“But by the grace of God I am what I am: and his grace which was bestowed upon me was not in vain; but I laboured more abundantly than they all: yet not I, but the grace of God which was with me.” (1 Corinthians 15:10)

The apostle Paul was, by any measure, one of the most dedicated and fruitful Christians who ever lived. If any man had a right to be proud of his writings, or his works, or his life in general, it was Paul. No doubt he, like others, had to wrestle with the sin of pride, reminding himself again and again that all he had done he owed simply to the grace and guidance and provision of God.

He could well have boasted, as noted in our text, that he had labored more abundantly than any of the other apostles, but then he brought himself up short with the remonstrance: “Yet not I!” All of his work and success therein he owed completely to the grace of God.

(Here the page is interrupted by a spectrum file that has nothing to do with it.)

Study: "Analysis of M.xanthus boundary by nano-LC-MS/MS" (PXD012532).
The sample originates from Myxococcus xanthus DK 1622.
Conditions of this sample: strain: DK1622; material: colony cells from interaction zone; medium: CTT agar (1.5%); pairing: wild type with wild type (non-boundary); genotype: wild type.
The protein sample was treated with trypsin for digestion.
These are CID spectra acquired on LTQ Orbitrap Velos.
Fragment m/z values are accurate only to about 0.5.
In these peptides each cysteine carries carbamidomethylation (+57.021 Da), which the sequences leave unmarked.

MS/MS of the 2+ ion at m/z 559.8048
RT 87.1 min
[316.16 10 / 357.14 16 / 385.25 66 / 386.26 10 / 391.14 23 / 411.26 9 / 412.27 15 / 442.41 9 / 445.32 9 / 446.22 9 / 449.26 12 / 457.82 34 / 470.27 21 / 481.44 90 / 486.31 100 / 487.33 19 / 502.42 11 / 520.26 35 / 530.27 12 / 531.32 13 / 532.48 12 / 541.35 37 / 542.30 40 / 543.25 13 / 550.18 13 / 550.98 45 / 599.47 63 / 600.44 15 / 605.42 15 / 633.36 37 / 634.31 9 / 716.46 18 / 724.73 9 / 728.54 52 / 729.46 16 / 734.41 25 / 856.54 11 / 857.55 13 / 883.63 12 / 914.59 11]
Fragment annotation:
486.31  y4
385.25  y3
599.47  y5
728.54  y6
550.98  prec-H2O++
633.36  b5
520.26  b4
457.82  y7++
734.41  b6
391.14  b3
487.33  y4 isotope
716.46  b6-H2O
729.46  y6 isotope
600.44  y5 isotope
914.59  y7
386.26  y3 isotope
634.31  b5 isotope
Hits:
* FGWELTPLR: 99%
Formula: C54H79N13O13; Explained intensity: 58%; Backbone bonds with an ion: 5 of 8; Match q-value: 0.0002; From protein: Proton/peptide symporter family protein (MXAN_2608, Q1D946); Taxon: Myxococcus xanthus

This phrase occurs just two other times. The first is when Paul is giving out his advice and wisdom concerning that most basic of all human institutions, marriage. “And unto the married I command, yet not I, but the Lord, Let not the wife depart from her husband” (1 Corinthians 7:10). As wise (and even divinely inspired) as his words may have been, he must remind his readers that, after all, this was Christ’s command, not his!

The last occurrence is in Paul’s great testimony concerning his new and changed life in Christ. “I am crucified with Christ: nevertheless I live; yet not I, but Christ liveth in me” (Galatians 2:20). The transformed, holy, powerful life he was living was not his own accomplishment, but due solely to the indwelling Christ. And surely, if Paul must so remind himself and his listeners, then we should never boast of our own life or works or words. Not I, but Christ—that is to be our testimony! HMM
14  Theology / Bible Study / Re: A Daily Devotional on: June 11, 2018, 09:22:59 AM